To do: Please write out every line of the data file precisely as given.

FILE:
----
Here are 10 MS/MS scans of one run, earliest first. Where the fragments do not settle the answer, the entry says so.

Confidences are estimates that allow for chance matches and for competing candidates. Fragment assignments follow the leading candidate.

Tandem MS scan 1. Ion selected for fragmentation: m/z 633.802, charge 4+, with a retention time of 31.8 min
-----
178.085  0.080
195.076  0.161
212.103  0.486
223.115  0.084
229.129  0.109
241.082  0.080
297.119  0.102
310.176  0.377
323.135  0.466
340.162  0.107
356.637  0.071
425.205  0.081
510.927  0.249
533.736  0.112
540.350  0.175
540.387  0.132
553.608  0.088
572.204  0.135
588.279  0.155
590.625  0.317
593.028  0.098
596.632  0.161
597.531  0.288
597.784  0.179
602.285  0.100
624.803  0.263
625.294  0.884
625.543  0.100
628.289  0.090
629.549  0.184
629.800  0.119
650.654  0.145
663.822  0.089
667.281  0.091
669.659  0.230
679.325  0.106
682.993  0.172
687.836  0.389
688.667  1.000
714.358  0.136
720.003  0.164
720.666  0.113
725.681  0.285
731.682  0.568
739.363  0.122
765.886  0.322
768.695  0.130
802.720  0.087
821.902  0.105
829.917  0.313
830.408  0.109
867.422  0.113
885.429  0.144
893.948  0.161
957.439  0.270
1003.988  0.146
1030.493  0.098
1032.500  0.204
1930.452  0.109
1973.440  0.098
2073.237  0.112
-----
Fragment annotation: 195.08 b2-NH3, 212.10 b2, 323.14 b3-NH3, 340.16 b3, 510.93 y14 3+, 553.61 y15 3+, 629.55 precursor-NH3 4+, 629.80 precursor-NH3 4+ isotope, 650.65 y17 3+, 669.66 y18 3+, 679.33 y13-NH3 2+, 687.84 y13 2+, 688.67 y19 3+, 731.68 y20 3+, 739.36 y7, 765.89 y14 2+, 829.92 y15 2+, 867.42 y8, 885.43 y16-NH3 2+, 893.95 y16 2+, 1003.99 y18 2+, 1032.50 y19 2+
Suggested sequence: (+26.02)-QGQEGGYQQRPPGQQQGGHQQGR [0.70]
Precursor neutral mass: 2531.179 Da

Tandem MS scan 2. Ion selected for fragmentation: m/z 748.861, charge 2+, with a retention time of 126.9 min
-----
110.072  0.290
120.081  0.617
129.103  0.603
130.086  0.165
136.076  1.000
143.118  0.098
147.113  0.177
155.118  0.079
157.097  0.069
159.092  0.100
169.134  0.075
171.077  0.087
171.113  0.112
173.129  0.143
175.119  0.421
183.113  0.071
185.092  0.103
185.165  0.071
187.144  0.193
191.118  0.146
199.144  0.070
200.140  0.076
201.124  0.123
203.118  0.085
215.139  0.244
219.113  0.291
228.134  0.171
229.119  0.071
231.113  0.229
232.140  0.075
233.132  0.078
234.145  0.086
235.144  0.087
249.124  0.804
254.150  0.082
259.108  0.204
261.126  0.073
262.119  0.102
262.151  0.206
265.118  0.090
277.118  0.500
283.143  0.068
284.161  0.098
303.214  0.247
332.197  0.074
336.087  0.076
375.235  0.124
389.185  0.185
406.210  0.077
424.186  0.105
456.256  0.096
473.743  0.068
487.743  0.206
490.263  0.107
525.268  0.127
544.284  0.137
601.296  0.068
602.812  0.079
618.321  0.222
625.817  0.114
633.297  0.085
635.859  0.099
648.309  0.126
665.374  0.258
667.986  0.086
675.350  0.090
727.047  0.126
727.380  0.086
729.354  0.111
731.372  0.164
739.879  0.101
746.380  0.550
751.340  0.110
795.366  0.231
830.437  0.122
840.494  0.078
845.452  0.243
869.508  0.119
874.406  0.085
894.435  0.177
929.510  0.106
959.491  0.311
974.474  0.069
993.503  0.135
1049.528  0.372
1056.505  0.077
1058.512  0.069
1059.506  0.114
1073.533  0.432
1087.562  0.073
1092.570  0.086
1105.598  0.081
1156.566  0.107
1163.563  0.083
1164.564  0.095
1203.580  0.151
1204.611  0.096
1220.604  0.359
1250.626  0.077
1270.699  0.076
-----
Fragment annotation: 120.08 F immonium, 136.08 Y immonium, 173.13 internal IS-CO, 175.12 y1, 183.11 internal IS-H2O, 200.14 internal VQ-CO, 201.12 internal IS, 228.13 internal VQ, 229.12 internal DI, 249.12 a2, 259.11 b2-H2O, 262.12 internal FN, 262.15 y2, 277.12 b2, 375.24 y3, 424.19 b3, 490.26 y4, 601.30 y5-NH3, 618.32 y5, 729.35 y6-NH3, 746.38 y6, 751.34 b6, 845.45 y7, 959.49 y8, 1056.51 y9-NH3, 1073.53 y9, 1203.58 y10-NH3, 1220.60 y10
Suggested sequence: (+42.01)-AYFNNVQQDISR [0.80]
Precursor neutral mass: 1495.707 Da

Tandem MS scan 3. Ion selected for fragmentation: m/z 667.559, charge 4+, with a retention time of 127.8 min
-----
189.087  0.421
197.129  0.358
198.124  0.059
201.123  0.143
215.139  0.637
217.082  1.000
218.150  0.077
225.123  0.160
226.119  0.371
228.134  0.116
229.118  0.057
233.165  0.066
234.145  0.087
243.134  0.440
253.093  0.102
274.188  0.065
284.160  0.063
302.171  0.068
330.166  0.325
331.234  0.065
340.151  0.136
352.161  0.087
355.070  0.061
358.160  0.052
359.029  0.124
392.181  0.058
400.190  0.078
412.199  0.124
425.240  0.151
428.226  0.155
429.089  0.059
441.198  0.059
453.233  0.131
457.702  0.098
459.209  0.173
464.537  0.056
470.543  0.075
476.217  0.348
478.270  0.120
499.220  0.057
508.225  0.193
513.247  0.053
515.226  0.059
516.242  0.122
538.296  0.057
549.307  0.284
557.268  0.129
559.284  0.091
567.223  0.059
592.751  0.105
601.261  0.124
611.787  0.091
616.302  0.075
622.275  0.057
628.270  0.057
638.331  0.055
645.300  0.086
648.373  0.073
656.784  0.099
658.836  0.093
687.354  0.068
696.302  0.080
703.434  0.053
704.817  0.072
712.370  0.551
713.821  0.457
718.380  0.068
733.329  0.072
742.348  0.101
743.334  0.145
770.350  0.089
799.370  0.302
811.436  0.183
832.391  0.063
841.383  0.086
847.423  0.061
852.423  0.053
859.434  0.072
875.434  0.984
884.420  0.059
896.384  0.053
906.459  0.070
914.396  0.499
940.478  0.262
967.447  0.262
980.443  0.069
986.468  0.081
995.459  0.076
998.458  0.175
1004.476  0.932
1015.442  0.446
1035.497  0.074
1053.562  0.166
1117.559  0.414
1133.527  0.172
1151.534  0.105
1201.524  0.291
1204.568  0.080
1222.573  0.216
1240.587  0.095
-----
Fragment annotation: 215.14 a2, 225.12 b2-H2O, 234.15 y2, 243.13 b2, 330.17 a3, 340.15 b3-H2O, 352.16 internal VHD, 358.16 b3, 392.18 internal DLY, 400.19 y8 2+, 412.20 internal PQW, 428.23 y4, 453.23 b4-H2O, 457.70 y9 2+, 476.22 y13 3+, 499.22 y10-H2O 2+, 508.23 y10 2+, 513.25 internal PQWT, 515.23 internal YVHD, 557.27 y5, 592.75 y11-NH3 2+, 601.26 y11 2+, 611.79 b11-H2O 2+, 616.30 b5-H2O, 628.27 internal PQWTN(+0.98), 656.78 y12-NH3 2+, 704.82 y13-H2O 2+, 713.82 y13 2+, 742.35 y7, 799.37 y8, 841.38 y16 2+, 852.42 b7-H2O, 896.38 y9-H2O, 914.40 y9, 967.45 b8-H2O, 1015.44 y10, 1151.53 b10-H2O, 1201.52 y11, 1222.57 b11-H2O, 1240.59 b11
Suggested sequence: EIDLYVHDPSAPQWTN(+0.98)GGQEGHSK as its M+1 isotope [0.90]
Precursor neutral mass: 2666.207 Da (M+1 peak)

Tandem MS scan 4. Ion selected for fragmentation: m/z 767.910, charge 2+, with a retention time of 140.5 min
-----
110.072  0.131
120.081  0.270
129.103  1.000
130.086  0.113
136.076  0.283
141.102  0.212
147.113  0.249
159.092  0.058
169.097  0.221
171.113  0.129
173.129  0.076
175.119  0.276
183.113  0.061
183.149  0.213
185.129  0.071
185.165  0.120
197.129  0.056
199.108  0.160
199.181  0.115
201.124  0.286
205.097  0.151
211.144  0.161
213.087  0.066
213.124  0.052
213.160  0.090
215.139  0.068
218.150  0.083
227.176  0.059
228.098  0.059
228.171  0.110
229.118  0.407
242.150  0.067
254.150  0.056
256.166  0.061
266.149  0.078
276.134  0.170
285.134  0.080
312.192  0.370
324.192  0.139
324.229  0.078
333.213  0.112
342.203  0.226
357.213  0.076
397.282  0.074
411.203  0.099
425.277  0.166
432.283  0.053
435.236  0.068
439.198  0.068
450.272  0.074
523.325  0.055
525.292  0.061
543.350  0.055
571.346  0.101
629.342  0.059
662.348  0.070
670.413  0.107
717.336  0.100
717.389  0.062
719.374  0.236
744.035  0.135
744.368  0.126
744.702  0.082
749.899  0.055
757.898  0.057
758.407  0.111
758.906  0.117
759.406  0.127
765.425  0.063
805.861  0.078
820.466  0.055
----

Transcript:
Here are 10 MS/MS scans of one run, earliest first. Where the fragments do not settle the answer, the entry says so.

Confidences are estimates that allow for chance matches and for competing candidates. Fragment assignments follow the leading candidate.

Tandem MS scan 1. Ion selected for fragmentation: m/z 633.802, charge 4+, with a retention time of 31.8 min
-----
178.085  0.080
195.076  0.161
212.103  0.486
223.115  0.084
229.129  0.109
241.082  0.080
297.119  0.102
310.176  0.377
323.135  0.466
340.162  0.107
356.637  0.071
425.205  0.081
510.927  0.249
533.736  0.112
540.350  0.175
540.387  0.132
553.608  0.088
572.204  0.135
588.279  0.155
590.625  0.317
593.028  0.098
596.632  0.161
597.531  0.288
597.784  0.179
602.285  0.100
624.803  0.263
625.294  0.884
625.543  0.100
628.289  0.090
629.549  0.184
629.800  0.119
650.654  0.145
663.822  0.089
667.281  0.091
669.659  0.230
679.325  0.106
682.993  0.172
687.836  0.389
688.667  1.000
714.358  0.136
720.003  0.164
720.666  0.113
725.681  0.285
731.682  0.568
739.363  0.122
765.886  0.322
768.695  0.130
802.720  0.087
821.902  0.105
829.917  0.313
830.408  0.109
867.422  0.113
885.429  0.144
893.948  0.161
957.439  0.270
1003.988  0.146
1030.493  0.098
1032.500  0.204
1930.452  0.109
1973.440  0.098
2073.237  0.112
-----
Fragment annotation: 195.08 b2-NH3, 212.10 b2, 323.14 b3-NH3, 340.16 b3, 510.93 y14 3+, 553.61 y15 3+, 629.55 precursor-NH3 4+, 629.80 precursor-NH3 4+ isotope, 650.65 y17 3+, 669.66 y18 3+, 679.33 y13-NH3 2+, 687.84 y13 2+, 688.67 y19 3+, 731.68 y20 3+, 739.36 y7, 765.89 y14 2+, 829.92 y15 2+, 867.42 y8, 885.43 y16-NH3 2+, 893.95 y16 2+, 1003.99 y18 2+, 1032.50 y19 2+
Suggested sequence: (+26.02)-QGQEGGYQQRPPGQQQGGHQQGR [0.70]
Precursor neutral mass: 2531.179 Da

Tandem MS scan 2. Ion selected for fragmentation: m/z 748.861, charge 2+, with a retention time of 126.9 min
-----
110.072  0.290
120.081  0.617
129.103  0.603
130.086  0.165
136.076  1.000
143.118  0.098
147.113  0.177
155.118  0.079
157.097  0.069
159.092  0.100
169.134  0.075
171.077  0.087
171.113  0.112
173.129  0.143
175.119  0.421
183.113  0.071
185.092  0.103
185.165  0.071
187.144  0.193
191.118  0.146
199.144  0.070
200.140  0.076
201.124  0.123
203.118  0.085
215.139  0.244
219.113  0.291
228.134  0.171
229.119  0.071
231.113  0.229
232.140  0.075
233.132  0.078
234.145  0.086
235.144  0.087
249.124  0.804
254.150  0.082
259.108  0.204
261.126  0.073
262.119  0.102
262.151  0.206
265.118  0.090
277.118  0.500
283.143  0.068
284.161  0.098
303.214  0.247
332.197  0.074
336.087  0.076
375.235  0.124
389.185  0.185
406.210  0.077
424.186  0.105
456.256  0.096
473.743  0.068
487.743  0.206
490.263  0.107
525.268  0.127
544.284  0.137
601.296  0.068
602.812  0.079
618.321  0.222
625.817  0.114
633.297  0.085
635.859  0.099
648.309  0.126
665.374  0.258
667.986  0.086
675.350  0.090
727.047  0.126
727.380  0.086
729.354  0.111
731.372  0.164
739.879  0.101
746.380  0.550
751.340  0.110
795.366  0.231
830.437  0.122
840.494  0.078
845.452  0.243
869.508  0.119
874.406  0.085
894.435  0.177
929.510  0.106
959.491  0.311
974.474  0.069
993.503  0.135
1049.528  0.372
1056.505  0.077
1058.512  0.069
1059.506  0.114
1073.533  0.432
1087.562  0.073
1092.570  0.086
1105.598  0.081
1156.566  0.107
1163.563  0.083
1164.564  0.095
1203.580  0.151
1204.611  0.096
1220.604  0.359
1250.626  0.077
1270.699  0.076
-----
Fragment annotation: 120.08 F immonium, 136.08 Y immonium, 173.13 internal IS-CO, 175.12 y1, 183.11 internal IS-H2O, 200.14 internal VQ-CO, 201.12 internal IS, 228.13 internal VQ, 229.12 internal DI, 249.12 a2, 259.11 b2-H2O, 262.12 internal FN, 262.15 y2, 277.12 b2, 375.24 y3, 424.19 b3, 490.26 y4, 601.30 y5-NH3, 618.32 y5, 729.35 y6-NH3, 746.38 y6, 751.34 b6, 845.45 y7, 959.49 y8, 1056.51 y9-NH3, 1073.53 y9, 1203.58 y10-NH3, 1220.60 y10
Suggested sequence: (+42.01)-AYFNNVQQDISR [0.80]
Precursor neutral mass: 1495.707 Da

Tandem MS scan 3. Ion selected for fragmentation: m/z 667.559, charge 4+, with a retention time of 127.8 min
-----
189.087  0.421
197.129  0.358
198.124  0.059
201.123  0.143
215.139  0.637
217.082  1.000
218.150  0.077
225.123  0.160
226.119  0.371
228.134  0.116
229.118  0.057
233.165  0.066
234.145  0.087
243.134  0.440
253.093  0.102
274.188  0.065
284.160  0.063
302.171  0.068
330.166  0.325
331.234  0.065
340.151  0.136
352.161  0.087
355.070  0.061
358.160  0.052
359.029  0.124
392.181  0.058
400.190  0.078
412.199  0.124
425.240  0.151
428.226  0.155
429.089  0.059
441.198  0.059
453.233  0.131
457.702  0.098
459.209  0.173
464.537  0.056
470.543  0.075
476.217  0.348
478.270  0.120
499.220  0.057
508.225  0.193
513.247  0.053
515.226  0.059
516.242  0.122
538.296  0.057
549.307  0.284
557.268  0.129
559.284  0.091
567.223  0.059
592.751  0.105
601.261  0.124
611.787  0.091
616.302  0.075
622.275  0.057
628.270  0.057
638.331  0.055
645.300  0.086
648.373  0.073
656.784  0.099
658.836  0.093
687.354  0.068
696.302  0.080
703.434  0.053
704.817  0.072
712.370  0.551
713.821  0.457
718.380  0.068
733.329  0.072
742.348  0.101
743.334  0.145
770.350  0.089
799.370  0.302
811.436  0.183
832.391  0.063
841.383  0.086
847.423  0.061
852.423  0.053
859.434  0.072
875.434  0.984
884.420  0.059
896.384  0.053
906.459  0.070
914.396  0.499
940.478  0.262
967.447  0.262
980.443  0.069
986.468  0.081
995.459  0.076
998.458  0.175
1004.476  0.932
1015.442  0.446
1035.497  0.074
1053.562  0.166
1117.559  0.414
1133.527  0.172
1151.534  0.105
1201.524  0.291
1204.568  0.080
1222.573  0.216
1240.587  0.095
-----
Fragment annotation: 215.14 a2, 225.12 b2-H2O, 234.15 y2, 243.13 b2, 330.17 a3, 340.15 b3-H2O, 352.16 internal VHD, 358.16 b3, 392.18 internal DLY, 400.19 y8 2+, 412.20 internal PQW, 428.23 y4, 453.23 b4-H2O, 457.70 y9 2+, 476.22 y13 3+, 499.22 y10-H2O 2+, 508.23 y10 2+, 513.25 internal PQWT, 515.23 internal YVHD, 557.27 y5, 592.75 y11-NH3 2+, 601.26 y11 2+, 611.79 b11-H2O 2+, 616.30 b5-H2O, 628.27 internal PQWTN(+0.98), 656.78 y12-NH3 2+, 704.82 y13-H2O 2+, 713.82 y13 2+, 742.35 y7, 799.37 y8, 841.38 y16 2+, 852.42 b7-H2O, 896.38 y9-H2O, 914.40 y9, 967.45 b8-H2O, 1015.44 y10, 1151.53 b10-H2O, 1201.52 y11, 1222.57 b11-H2O, 1240.59 b11
Suggested sequence: EIDLYVHDPSAPQWTN(+0.98)GGQEGHSK as its M+1 isotope [0.90]
Precursor neutral mass: 2666.207 Da (M+1 peak)

Tandem MS scan 4. Ion selected for fragmentation: m/z 767.910, charge 2+, with a retention time of 140.5 min
-----
110.072  0.131
120.081  0.270
129.103  1.000
130.086  0.113
136.076  0.283
141.102  0.212
147.113  0.249
159.092  0.058
169.097  0.221
171.113  0.129
173.129  0.076
175.119  0.276
183.113  0.061
183.149  0.213
185.129  0.071
185.165  0.120
197.129  0.056
199.108  0.160
199.181  0.115
201.124  0.286
205.097  0.151
211.144  0.161
213.087  0.066
213.124  0.052
213.160  0.090
215.139  0.068
218.150  0.083
227.176  0.059
228.098  0.059
228.171  0.110
229.118  0.407
242.150  0.067
254.150  0.056
256.166  0.061
266.149  0.078
276.134  0.170
285.134  0.080
312.192  0.370
324.192  0.139
324.229  0.078
333.213  0.112
342.203  0.226
357.213  0.076
397.282  0.074
411.203  0.099
425.277  0.166
432.283  0.053
435.236  0.068
439.198  0.068
450.272  0.074
523.325  0.055
525.292  0.061
543.350  0.055
571.346  0.101
629.342  0.059
662.348  0.070
670.413  0.107
717.336  0.100
717.389  0.062
719.374  0.236
744.035  0.135
744.368  0.126
744.702  0.082
749.899  0.055
757.898  0.057
758.407  0.111
758.906  0.117
759.406  0.127
765.425  0.063
805.861  0.078
820.466  0.055